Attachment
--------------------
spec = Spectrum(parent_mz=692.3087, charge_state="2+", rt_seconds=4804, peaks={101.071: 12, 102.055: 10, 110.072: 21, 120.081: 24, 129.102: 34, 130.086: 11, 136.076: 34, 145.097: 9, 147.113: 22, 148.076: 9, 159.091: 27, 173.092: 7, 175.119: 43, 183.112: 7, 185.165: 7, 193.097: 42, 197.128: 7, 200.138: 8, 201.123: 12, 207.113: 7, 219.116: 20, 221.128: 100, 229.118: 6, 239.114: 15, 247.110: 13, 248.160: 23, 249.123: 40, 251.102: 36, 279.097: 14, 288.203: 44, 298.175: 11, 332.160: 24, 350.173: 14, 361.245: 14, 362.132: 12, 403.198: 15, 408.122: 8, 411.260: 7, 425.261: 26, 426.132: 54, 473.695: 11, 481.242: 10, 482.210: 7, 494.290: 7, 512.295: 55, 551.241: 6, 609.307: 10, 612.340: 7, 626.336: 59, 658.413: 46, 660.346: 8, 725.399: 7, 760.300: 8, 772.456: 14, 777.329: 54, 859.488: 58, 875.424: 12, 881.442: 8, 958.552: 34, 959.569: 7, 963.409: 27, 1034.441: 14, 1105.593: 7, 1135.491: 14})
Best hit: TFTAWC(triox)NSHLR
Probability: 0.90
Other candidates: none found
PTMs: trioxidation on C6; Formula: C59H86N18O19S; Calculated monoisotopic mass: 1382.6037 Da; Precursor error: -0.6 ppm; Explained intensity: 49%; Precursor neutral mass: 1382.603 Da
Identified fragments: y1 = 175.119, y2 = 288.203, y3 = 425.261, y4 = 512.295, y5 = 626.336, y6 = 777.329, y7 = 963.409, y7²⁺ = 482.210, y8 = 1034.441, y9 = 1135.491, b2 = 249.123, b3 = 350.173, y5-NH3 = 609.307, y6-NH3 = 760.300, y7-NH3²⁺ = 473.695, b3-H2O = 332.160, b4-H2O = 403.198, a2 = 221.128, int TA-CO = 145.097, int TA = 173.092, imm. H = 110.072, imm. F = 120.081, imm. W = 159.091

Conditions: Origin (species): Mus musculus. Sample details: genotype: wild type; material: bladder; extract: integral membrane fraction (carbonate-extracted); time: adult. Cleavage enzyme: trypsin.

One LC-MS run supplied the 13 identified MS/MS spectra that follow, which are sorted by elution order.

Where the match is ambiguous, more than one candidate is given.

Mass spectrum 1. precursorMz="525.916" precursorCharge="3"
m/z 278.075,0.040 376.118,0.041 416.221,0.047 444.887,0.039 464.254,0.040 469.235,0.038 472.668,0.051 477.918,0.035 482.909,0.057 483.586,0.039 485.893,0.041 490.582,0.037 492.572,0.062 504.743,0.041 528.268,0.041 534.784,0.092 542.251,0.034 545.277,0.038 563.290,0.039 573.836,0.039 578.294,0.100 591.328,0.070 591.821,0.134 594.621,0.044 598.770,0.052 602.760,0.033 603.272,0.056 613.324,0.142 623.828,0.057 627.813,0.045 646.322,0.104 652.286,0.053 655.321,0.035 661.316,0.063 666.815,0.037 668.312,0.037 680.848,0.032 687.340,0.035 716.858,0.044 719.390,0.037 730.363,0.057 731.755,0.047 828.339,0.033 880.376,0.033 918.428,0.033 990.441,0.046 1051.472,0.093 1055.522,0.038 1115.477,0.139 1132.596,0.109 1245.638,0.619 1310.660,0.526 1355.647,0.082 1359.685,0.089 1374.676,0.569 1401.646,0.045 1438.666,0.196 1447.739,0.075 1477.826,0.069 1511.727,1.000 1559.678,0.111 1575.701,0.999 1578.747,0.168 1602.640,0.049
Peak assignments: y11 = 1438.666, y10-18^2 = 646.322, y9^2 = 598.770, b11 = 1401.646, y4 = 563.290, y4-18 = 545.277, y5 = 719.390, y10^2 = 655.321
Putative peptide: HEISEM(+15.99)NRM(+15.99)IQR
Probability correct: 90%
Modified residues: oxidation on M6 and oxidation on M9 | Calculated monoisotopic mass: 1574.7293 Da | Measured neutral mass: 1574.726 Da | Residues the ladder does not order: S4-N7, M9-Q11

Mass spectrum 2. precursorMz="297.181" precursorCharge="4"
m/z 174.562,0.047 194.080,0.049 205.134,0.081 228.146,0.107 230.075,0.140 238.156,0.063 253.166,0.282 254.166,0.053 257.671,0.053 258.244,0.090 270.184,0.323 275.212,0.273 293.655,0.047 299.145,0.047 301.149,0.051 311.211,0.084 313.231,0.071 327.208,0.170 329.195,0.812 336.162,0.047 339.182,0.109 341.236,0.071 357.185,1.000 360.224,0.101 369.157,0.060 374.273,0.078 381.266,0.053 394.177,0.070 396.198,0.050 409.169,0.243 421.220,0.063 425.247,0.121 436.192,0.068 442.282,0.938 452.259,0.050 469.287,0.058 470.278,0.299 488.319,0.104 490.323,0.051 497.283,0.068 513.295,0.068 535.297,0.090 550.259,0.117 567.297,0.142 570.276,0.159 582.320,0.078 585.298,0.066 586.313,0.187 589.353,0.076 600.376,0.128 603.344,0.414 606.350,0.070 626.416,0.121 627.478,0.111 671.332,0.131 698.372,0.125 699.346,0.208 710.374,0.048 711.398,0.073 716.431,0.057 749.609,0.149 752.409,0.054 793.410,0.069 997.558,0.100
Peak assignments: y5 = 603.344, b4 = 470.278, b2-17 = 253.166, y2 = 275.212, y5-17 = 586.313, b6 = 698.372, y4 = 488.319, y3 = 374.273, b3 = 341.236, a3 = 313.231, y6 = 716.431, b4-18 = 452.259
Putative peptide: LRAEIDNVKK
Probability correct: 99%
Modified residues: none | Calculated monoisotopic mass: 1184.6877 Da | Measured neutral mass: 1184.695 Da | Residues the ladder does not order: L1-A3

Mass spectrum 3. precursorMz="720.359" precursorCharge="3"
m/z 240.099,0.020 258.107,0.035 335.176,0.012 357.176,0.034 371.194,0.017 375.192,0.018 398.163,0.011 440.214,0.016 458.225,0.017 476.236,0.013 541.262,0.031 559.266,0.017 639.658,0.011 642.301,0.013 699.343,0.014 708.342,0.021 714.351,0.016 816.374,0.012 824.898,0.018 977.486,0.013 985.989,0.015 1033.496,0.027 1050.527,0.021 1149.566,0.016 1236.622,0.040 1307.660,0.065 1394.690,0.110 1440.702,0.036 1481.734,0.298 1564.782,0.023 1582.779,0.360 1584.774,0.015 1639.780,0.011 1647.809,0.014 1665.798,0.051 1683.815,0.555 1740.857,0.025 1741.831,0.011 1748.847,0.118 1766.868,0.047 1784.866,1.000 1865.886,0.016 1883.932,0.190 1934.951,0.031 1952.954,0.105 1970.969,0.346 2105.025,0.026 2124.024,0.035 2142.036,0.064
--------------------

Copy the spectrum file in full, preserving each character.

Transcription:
spec = Spectrum(parent_mz=692.3087, charge_state="2+", rt_seconds=4804, peaks={101.071: 12, 102.055: 10, 110.072: 21, 120.081: 24, 129.102: 34, 130.086: 11, 136.076: 34, 145.097: 9, 147.113: 22, 148.076: 9, 159.091: 27, 173.092: 7, 175.119: 43, 183.112: 7, 185.165: 7, 193.097: 42, 197.128: 7, 200.138: 8, 201.123: 12, 207.113: 7, 219.116: 20, 221.128: 100, 229.118: 6, 239.114: 15, 247.110: 13, 248.160: 23, 249.123: 40, 251.102: 36, 279.097: 14, 288.203: 44, 298.175: 11, 332.160: 24, 350.173: 14, 361.245: 14, 362.132: 12, 403.198: 15, 408.122: 8, 411.260: 7, 425.261: 26, 426.132: 54, 473.695: 11, 481.242: 10, 482.210: 7, 494.290: 7, 512.295: 55, 551.241: 6, 609.307: 10, 612.340: 7, 626.336: 59, 658.413: 46, 660.346: 8, 725.399: 7, 760.300: 8, 772.456: 14, 777.329: 54, 859.488: 58, 875.424: 12, 881.442: 8, 958.552: 34, 959.569: 7, 963.409: 27, 1034.441: 14, 1105.593: 7, 1135.491: 14})
Best hit: TFTAWC(triox)NSHLR
Probability: 0.90
Other candidates: none found
PTMs: trioxidation on C6; Formula: C59H86N18O19S; Calculated monoisotopic mass: 1382.6037 Da; Precursor error: -0.6 ppm; Explained intensity: 49%; Precursor neutral mass: 1382.603 Da
Identified fragments: y1 = 175.119, y2 = 288.203, y3 = 425.261, y4 = 512.295, y5 = 626.336, y6 = 777.329, y7 = 963.409, y7²⁺ = 482.210, y8 = 1034.441, y9 = 1135.491, b2 = 249.123, b3 = 350.173, y5-NH3 = 609.307, y6-NH3 = 760.300, y7-NH3²⁺ = 473.695, b3-H2O = 332.160, b4-H2O = 403.198, a2 = 221.128, int TA-CO = 145.097, int TA = 173.092, imm. H = 110.072, imm. F = 120.081, imm. W = 159.091

Conditions: Origin (species): Mus musculus. Sample details: genotype: wild type; material: bladder; extract: integral membrane fraction (carbonate-extracted); time: adult. Cleavage enzyme: trypsin.

One LC-MS run supplied the 13 identified MS/MS spectra that follow, which are sorted by elution order.

Where the match is ambiguous, more than one candidate is given.

Mass spectrum 1. precursorMz="525.916" precursorCharge="3"
m/z 278.075,0.040 376.118,0.041 416.221,0.047 444.887,0.039 464.254,0.040 469.235,0.038 472.668,0.051 477.918,0.035 482.909,0.057 483.586,0.039 485.893,0.041 490.582,0.037 492.572,0.062 504.743,0.041 528.268,0.041 534.784,0.092 542.251,0.034 545.277,0.038 563.290,0.039 573.836,0.039 578.294,0.100 591.328,0.070 591.821,0.134 594.621,0.044 598.770,0.052 602.760,0.033 603.272,0.056 613.324,0.142 623.828,0.057 627.813,0.045 646.322,0.104 652.286,0.053 655.321,0.035 661.316,0.063 666.815,0.037 668.312,0.037 680.848,0.032 687.340,0.035 716.858,0.044 719.390,0.037 730.363,0.057 731.755,0.047 828.339,0.033 880.376,0.033 918.428,0.033 990.441,0.046 1051.472,0.093 1055.522,0.038 1115.477,0.139 1132.596,0.109 1245.638,0.619 1310.660,0.526 1355.647,0.082 1359.685,0.089 1374.676,0.569 1401.646,0.045 1438.666,0.196 1447.739,0.075 1477.826,0.069 1511.727,1.000 1559.678,0.111 1575.701,0.999 1578.747,0.168 1602.640,0.049
Peak assignments: y11 = 1438.666, y10-18^2 = 646.322, y9^2 = 598.770, b11 = 1401.646, y4 = 563.290, y4-18 = 545.277, y5 = 719.390, y10^2 = 655.321
Putative peptide: HEISEM(+15.99)NRM(+15.99)IQR
Probability correct: 90%
Modified residues: oxidation on M6 and oxidation on M9 | Calculated monoisotopic mass: 1574.7293 Da | Measured neutral mass: 1574.726 Da | Residues the ladder does not order: S4-N7, M9-Q11

Mass spectrum 2. precursorMz="297.181" precursorCharge="4"
m/z 174.562,0.047 194.080,0.049 205.134,0.081 228.146,0.107 230.075,0.140 238.156,0.063 253.166,0.282 254.166,0.053 257.671,0.053 258.244,0.090 270.184,0.323 275.212,0.273 293.655,0.047 299.145,0.047 301.149,0.051 311.211,0.084 313.231,0.071 327.208,0.170 329.195,0.812 336.162,0.047 339.182,0.109 341.236,0.071 357.185,1.000 360.224,0.101 369.157,0.060 374.273,0.078 381.266,0.053 394.177,0.070 396.198,0.050 409.169,0.243 421.220,0.063 425.247,0.121 436.192,0.068 442.282,0.938 452.259,0.050 469.287,0.058 470.278,0.299 488.319,0.104 490.323,0.051 497.283,0.068 513.295,0.068 535.297,0.090 550.259,0.117 567.297,0.142 570.276,0.159 582.320,0.078 585.298,0.066 586.313,0.187 589.353,0.076 600.376,0.128 603.344,0.414 606.350,0.070 626.416,0.121 627.478,0.111 671.332,0.131 698.372,0.125 699.346,0.208 710.374,0.048 711.398,0.073 716.431,0.057 749.609,0.149 752.409,0.054 793.410,0.069 997.558,0.100
Peak assignments: y5 = 603.344, b4 = 470.278, b2-17 = 253.166, y2 = 275.212, y5-17 = 586.313, b6 = 698.372, y4 = 488.319, y3 = 374.273, b3 = 341.236, a3 = 313.231, y6 = 716.431, b4-18 = 452.259
Putative peptide: LRAEIDNVKK
Probability correct: 99%
Modified residues: none | Calculated monoisotopic mass: 1184.6877 Da | Measured neutral mass: 1184.695 Da | Residues the ladder does not order: L1-A3

Mass spectrum 3. precursorMz="720.359" precursorCharge="3"
m/z 240.099,0.020 258.107,0.035 335.176,0.012 357.176,0.034 371.194,0.017 375.192,0.018 398.163,0.011 440.214,0.016 458.225,0.017 476.236,0.013 541.262,0.031 559.266,0.017 639.658,0.011 642.301,0.013 699.343,0.014 708.342,0.021 714.351,0.016 816.374,0.012 824.898,0.018 977.486,0.013 985.989,0.015 1033.496,0.027 1050.527,0.021 1149.566,0.016 1236.622,0.040 1307.660,0.065 1394.690,0.110 1440.702,0.036 1481.734,0.298 1564.782,0.023 1582.779,0.360 1584.774,0.015 1639.780,0.011 1647.809,0.014 1665.798,0.051 1683.815,0.555 1740.857,0.025 1741.831,0.011 1748.847,0.118 1766.868,0.047 1784.866,1.000 1865.886,0.016 1883.932,0.190 1934.951,0.031 1952.954,0.105 1970.969,0.346 2105.025,0.026 2124.024,0.035 2142.036,0.064